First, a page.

I am a naturally introverted person, and someone who is more likely to express an opinion about an issue of public policy, than to wear my heart on my sleeve.
Which means that, when it comes to something like the Sydney Gay & Lesbian Mardi Gras Parade, I am more likely to understand the philosophical importance of ‘pride’ – of a community coming together to express pride in who they are – than to actually feel it. Think more political expression than personal emotion.
But today is different. Today I definitely feel pride, deeply and sincerely, in my community, in lesbian, gay, bisexual, transgender, intersex and queer Australia.
I feel pride not just because of what we as a community have accomplished, but also because of the reasons we took on the task in the first place.
By now you would know that, this morning, the Australian Labor Party caucus formally decided to block Malcolm Turnbull’s plebiscite on marriage equality.
Given the numbers in the Senate, and the already stated positions of the Greens, Nick Xenophon Team, Derryn Hinch and even Liberal Senator Dean Smith, that means the plebiscite’s enabling legislation will not pass the upper house, when it is ultimately voted on (whether that is in a few weeks’, or a few months’, time).
We have, through collective effort, killed the plebiscite. It merely remains to be buried.
I probably don’t need to explain to regular readers of this blog just how hard many, many people have had to work to make that happen – in the face of stiff opposition.
The plebiscite was the policy of not one but two Prime Ministers, and of a (narrowly) re-elected Liberal-National Government.
It had a vocal cheer squad across large sections of the mainstream media, and even many of those who knew it was poor public policy nevertheless urged us to accept it as a supposedly ‘pragmatic’ way forward.
It was, at least initially, popular in the electorate – although now, after we have spent months painstakingly highlighting the fact it is both non-binding, and extraordinarily expensive, it is less popular than Donald Trump.
The Government even had the easiest argument to make – ‘Let the people decide’ – despite the fact using a plebiscite to determine the rights of a minority group is a perversion of Australia’s system of representative democracy.
And it would have been comparatively ‘easy’ to adopt the path of least resistance, to roll over and accept the offer that was on the table, and the possibility it could have led to marriage equality by the middle of next year.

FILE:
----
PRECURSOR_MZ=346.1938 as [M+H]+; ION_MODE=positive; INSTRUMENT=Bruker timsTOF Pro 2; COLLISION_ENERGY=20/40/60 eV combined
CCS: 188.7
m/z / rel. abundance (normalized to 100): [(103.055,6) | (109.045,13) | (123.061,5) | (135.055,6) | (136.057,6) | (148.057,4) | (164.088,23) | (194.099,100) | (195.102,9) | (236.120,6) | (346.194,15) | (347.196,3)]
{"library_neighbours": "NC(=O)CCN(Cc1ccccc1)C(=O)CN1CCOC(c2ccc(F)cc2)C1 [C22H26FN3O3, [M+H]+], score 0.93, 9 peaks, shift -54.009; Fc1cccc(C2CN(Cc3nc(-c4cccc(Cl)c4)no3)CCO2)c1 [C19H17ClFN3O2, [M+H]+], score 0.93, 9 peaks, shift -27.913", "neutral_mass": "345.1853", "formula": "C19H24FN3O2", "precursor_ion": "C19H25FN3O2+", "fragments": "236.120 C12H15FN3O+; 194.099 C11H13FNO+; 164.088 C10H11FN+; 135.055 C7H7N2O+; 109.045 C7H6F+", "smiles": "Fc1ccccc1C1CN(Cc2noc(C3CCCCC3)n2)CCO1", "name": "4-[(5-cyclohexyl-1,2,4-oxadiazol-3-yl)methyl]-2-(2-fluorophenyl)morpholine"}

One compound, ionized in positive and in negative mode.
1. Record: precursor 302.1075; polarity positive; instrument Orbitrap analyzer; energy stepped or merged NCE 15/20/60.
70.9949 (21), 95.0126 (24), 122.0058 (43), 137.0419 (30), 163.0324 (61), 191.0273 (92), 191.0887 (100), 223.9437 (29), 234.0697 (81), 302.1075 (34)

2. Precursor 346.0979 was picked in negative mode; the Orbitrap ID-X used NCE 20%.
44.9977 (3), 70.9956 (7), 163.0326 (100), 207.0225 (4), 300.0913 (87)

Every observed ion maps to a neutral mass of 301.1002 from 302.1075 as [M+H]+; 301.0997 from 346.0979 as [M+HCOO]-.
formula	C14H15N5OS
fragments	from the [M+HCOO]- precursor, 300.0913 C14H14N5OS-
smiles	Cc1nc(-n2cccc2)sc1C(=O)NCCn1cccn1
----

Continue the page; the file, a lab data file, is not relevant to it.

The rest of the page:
Given we have already been waiting so long for marriage equality, and that there are many couples who have now been engaged for many years, or even decades, waiting to simply be treated equally under Commonwealth law, that may have even been an understandable choice.
But it would not have been the right one. And I am proud we did not make it.
The LGBTIQ community decided, following much debate over the course of several months, not to roll over and ‘put up with’ a fundamentally flawed model put forward by people who clearly did not have our best interests at heart.
Instead, we stood up to say no to their unnecessary, wasteful and divisive plebiscite.
We stood up to say that, given marriage equality is, at its heart, about fairness, the manner in which it is recognised must be fair as well (contrary to Attorney-General George Brandis’ recent bleatings that ‘the ends justifies the means’).
Above all, we stood up to say that, while a plebiscite may have helped some members of our community to have their rights recognised more quickly, it would also have caused real and potentially long-lasting harm to young and vulnerable members of the LGBTIQ community, and to rainbow families.
And that trade-off was unacceptable to us.
Which means that, as well as having the right objective, we were also motivated by the right reasons – and that makes me immensely proud, too.
As an aside, I am also personally satisfied in the small but hopefully meaningful role I played in this much broader collective effort – whether that was by writing multiple submissions and letters to decision-makers, engaging in community education, refining arguments and messaging, conducting my own survey to ascertain community attitudes towards the plebiscite or even designing simple little memes that somehow managed to reach a wide audience.
As with any significant campaign, there are obviously many, many people (too many to event attempt to name here) who have all helped achieve this particular victory. I am just happy to be among them.
Of course, this is not the ultimate success that we crave – the equal recognition of our relationships under the Marriage Act 1961, irrespective of sexual orientation, gender identity or intersex status.
Defeating the plebiscite is just another battle (albeit a significant one) on the long road towards that objective. And there are, unfortunately, plenty more battles left to fight to reach that goal.
Which means that, rather than being able to sit back and rest on our laurels at this point, we must keep the pressure up – just as we have done for the past 12 years.